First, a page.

Gutman personally created both accounts in 2011 and 2012, using her own name as a handle and with her personal contact information. JLM did not require Gutman to open the accounts, although JLM argued that she had created them within the scope of her employment. The district court agreed that Gutman created the accounts to showcase JLM’s products, which she featured in her earliest posts, interspersed with posts of a more personal nature. Over time, the accounts became more JLM-focused, featuring product pictures and JLM event information. In addition, the accounts’ messaging features were used to respond to sales inquiries. Notably, other JLM employees had access to manage the accounts.
Prior to this appeal, the case had already gone through a series of decisions and appeals, resulting in a preliminary injunction that, among other things, gave JLM control of the accounts and enjoined Gutman from competing with JLM until the end of the contract term in 2022. When Gutman posted teasers to the Instagram account about her new bridal brand, the district court held her in contempt, ordered her not to post any “similar content,” and assessed a $5,000/day penalty while she remained out of compliance. In this appeal, the Second Circuit reviewed that contempt order.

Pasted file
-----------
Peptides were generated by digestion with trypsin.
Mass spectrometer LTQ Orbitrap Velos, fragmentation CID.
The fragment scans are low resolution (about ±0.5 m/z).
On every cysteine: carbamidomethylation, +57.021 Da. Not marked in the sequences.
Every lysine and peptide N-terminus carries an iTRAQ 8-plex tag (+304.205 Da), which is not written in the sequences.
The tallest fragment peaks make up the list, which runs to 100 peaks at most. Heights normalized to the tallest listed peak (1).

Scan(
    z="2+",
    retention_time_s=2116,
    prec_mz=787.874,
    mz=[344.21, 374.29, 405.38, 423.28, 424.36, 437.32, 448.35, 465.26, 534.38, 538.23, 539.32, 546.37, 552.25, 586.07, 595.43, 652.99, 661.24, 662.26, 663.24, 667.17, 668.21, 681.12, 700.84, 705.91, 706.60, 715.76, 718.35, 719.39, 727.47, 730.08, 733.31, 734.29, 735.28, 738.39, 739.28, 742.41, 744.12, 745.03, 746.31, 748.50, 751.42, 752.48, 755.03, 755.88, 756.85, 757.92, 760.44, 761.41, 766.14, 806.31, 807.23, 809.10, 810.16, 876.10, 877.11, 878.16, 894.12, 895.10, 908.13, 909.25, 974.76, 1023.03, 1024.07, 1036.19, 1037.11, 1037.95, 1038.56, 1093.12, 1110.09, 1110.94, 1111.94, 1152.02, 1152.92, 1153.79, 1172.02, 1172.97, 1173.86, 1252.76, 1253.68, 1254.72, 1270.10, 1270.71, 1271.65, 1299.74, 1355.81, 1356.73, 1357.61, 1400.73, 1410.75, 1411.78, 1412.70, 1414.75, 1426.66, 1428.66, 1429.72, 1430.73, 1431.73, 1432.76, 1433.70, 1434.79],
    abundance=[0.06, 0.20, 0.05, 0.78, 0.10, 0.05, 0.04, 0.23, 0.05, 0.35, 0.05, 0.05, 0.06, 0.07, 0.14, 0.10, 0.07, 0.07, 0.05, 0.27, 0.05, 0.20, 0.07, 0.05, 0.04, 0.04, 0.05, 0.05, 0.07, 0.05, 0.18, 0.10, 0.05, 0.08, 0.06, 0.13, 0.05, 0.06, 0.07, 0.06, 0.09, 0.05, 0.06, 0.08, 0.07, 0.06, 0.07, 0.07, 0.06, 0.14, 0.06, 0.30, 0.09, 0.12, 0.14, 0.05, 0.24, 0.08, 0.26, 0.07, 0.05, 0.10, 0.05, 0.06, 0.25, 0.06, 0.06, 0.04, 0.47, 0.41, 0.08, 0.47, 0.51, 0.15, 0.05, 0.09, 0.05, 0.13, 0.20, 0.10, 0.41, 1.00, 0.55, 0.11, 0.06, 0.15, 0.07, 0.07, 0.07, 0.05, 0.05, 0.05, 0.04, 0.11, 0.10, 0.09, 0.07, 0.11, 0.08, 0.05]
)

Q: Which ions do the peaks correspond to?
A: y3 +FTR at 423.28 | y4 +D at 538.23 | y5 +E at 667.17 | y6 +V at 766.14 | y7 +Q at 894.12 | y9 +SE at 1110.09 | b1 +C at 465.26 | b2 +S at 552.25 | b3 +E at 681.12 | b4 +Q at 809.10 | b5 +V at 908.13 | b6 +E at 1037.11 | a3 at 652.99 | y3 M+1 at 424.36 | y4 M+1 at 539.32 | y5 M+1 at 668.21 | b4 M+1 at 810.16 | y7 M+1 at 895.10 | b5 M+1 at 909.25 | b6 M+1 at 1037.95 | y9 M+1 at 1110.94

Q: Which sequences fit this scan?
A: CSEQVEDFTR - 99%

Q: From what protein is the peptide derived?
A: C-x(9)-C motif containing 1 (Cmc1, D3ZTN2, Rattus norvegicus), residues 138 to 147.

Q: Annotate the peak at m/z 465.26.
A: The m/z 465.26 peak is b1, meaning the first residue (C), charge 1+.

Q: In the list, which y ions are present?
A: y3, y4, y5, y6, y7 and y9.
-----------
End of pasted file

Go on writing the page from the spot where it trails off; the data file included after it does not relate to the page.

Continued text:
Second Circuit Decision
Gutman argued, and the Second Circuit agreed, that the district court was in error to give JLM control of the accounts. The district court had used a six-factor test to determine the proper owner of a social media account, as follows:
- whether the account handle reflects the business or entity name;
- how the account describes itself;
- whether the account was promoted on the entity’s advertisements or publicity materials;
- whether the account includes links to other internet platforms of the entity;
- for what purpose the account was used, including whether it was tied to promotional or mission-oriented activities of the entity; and